An interview with Ebony Francis, Alexandrina Hemsley & Seke Chimuntenwende
In advance of ‘Research Network: Predictions, Projections and Speculations‘ at the Stuart Hall Library, we caught up with the participating artists.
Tell us a bit about yourself, your background and areas of interest.
Ebony: I am a Londoner, inspired by the world, cultures, nature and my own ever changing lens of “reality”.
Alexandrina: I’m an artist gathering up my experiences, simultaneously looking inwards and outwards, carrying and moving through a racialised, gendered body. I am drawn to dancing, writing and choreographing because I enjoy the process of turning the volume up on embodied knowledge that run counter to the oppressive agendas of white supremacist patriarchy. I am keen to hone my/the sensitivity needed to express intersectional politics and currently interested in morphing my body’s narratives as a soft resistance to objectification and reductive representations.
Seke: I trained in contemporary dance and went on to work extensively with improvisation in performance, experimental choreography and physical theatre. I’m interested in the relationships between improvisation and choreography and narrative and abstraction in performance.
What are you working on or researching at the moment?
Ebony: The psychosomatic manifestation of dis-ease and how explore the 4th dimension with my performance art.
Seke: We are researching the history of the universe from an afrofuturist perspective, filling in the black holes in history and doing our bit to save the universe from eating itself alive! An epic black history, on a cosmic scale, time travelling from the dawn of time into the impossibly distant future.
Alexandrina: This research feels playful and crucial, loving and raging, politically expansive and deeply personal. We incorporated our writing and movement practices as a work-in-progress version of our choreography ‘Black Holes’ last autumn. ‘Age of The Forgetful Galaxies’ will be a reading from our next stage of writing for this work.
Why did you apply for the Research Network? Why were you interested in the theme of Virtualities?
Ebony: I love the work that happens through research and networks provide opportunities to collaborate and share. Virtualities are being explored in ways that shift and change in real time due to social media and the internet, as realities that seem less real are made real sometimes just by being imagined.
Seke: For me the theme of Virtualities relates to my interest in reimagining the future. Recognising the problems of the past and present and finding a way to move forward to the world that we want. I am curious to see what positioning our fantastical imaginings in a more research/academic context does to our work and to the setting of the Research Network.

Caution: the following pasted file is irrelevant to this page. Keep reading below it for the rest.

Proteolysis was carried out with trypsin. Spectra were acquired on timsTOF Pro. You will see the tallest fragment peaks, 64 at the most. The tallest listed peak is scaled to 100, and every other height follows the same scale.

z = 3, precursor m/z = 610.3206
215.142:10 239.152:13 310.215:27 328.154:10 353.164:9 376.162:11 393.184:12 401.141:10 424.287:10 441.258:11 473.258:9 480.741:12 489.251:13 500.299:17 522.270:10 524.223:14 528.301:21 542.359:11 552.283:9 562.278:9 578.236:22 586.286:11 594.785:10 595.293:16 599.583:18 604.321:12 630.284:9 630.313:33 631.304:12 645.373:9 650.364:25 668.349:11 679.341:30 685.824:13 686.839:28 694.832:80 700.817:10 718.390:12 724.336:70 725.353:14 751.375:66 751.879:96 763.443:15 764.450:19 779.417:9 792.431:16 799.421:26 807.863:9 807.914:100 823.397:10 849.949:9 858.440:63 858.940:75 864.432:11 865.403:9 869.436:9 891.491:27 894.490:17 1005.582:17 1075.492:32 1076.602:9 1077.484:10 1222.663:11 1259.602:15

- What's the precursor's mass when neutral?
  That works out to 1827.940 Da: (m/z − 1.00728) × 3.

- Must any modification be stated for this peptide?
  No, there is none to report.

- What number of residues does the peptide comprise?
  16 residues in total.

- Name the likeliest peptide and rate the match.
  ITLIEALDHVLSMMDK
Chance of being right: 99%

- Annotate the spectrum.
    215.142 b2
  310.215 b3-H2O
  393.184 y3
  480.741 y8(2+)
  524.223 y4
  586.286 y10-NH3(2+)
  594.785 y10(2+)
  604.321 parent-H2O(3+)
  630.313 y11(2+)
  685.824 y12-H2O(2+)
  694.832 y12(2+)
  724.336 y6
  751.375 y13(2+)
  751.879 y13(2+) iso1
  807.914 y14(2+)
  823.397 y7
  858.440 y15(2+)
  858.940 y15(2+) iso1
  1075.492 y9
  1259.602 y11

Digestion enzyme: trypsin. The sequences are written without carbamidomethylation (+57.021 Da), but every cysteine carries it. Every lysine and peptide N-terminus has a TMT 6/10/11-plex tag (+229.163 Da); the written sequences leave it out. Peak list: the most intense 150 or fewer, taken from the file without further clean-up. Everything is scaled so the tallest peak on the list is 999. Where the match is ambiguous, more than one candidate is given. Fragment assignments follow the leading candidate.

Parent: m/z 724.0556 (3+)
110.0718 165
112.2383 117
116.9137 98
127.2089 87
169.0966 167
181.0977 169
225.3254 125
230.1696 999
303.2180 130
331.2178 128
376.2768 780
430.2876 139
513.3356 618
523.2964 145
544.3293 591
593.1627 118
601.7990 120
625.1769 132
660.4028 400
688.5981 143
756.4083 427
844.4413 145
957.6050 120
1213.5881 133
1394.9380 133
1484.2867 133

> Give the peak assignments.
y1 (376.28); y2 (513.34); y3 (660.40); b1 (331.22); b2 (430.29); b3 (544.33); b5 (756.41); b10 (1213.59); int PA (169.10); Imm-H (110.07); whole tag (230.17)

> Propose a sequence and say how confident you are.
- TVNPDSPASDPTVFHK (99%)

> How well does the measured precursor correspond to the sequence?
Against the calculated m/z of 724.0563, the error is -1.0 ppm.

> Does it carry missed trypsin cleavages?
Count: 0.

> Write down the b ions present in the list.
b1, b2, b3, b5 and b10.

Alexandrina: Yes I agree.
What are you hoping this experience will bring to your practice?
Ebony: I hope this experience will allow me to play with performance in new ways, exploring this notion of performing without performing.
Alexandrina: I’m hoping that reading a segment of the writing Seke and I are doing for Black Holes will give us a chance to see how the language we use lands away from the page. I’m curious to see the senses of journeying we can convey, what connections can be made between our and the audience’s imaginations as we fill the origin of the universe with different (re)tellings; relishing in the fictional and the speculative.
I also hope to we are able to bring the past in close proximity with the present/future. In 2015, Oxford Union had a cocktail called ‘The Colonial Comeback’. This shit is close.
What would you like the audience to take away from this?
Ebony: That we can laugh at these concepts we create, whilst at the same time thinking of way of making new ones, we should never stop asking if what we think today is valid to tomorrow.
Seke: I would like the audience to feel hopeful and energised. I hope what we do provokes questions and conversations around race, history, representation and the future.
Alexandrina: I wouldn’t want to guess.
Seke Chimutengwende works in dance as a performer, choreographer and teacher. As a performer he has worked with companies such as DV8 Physical Theatre, Lost Dog and Fabulous Beast.For his company Seke Chimutengwende & Friends he has choreographed four works including The Time Travel Piecefor The Place Prize 2012 and King Arthur, which premiered at The Yard Theatre in 2015. Seke is currently researching a new group piece exploring the relationship between political revolutions and artistic revolutions called Mass, Material and Disturbance.
Alexandrina Hemsley is a dance artist and writer making work that aims to reclaim her identity as a mixed-race woman and tries to engage with the various cultural frameworks that mark her body on her own terms. Her practice is frequently interdisciplinary and Alexandrina is one part of duo Project O with Jamila Johnson-Small and she works with Helena Webb & Rosie Heafford on Dad Dancing. Alexandrina has also collaborated with artist Katarzyna Perlak on photograph series Bounty Bars & Oreo Cookies. Her writing practice finds its home on Feminist Shakedown.
Ebony Francis (www.diaryofablacktree.london) approaches her practice under the premise that all of her work is ostensibly all about her, externalized and internalized through the various environments to which she belongs. This work is her “diary”. Often she uses her own body or other bodies or “things” that she feels can describe or represent her. Dabbling in photographic collage, film, installation and performance art she incorporates all of her education, learning, development and many years of travel, work and connections made around the world. Driven by the black body politic she centers on themes including racial identity, cultural imperialism and heritage.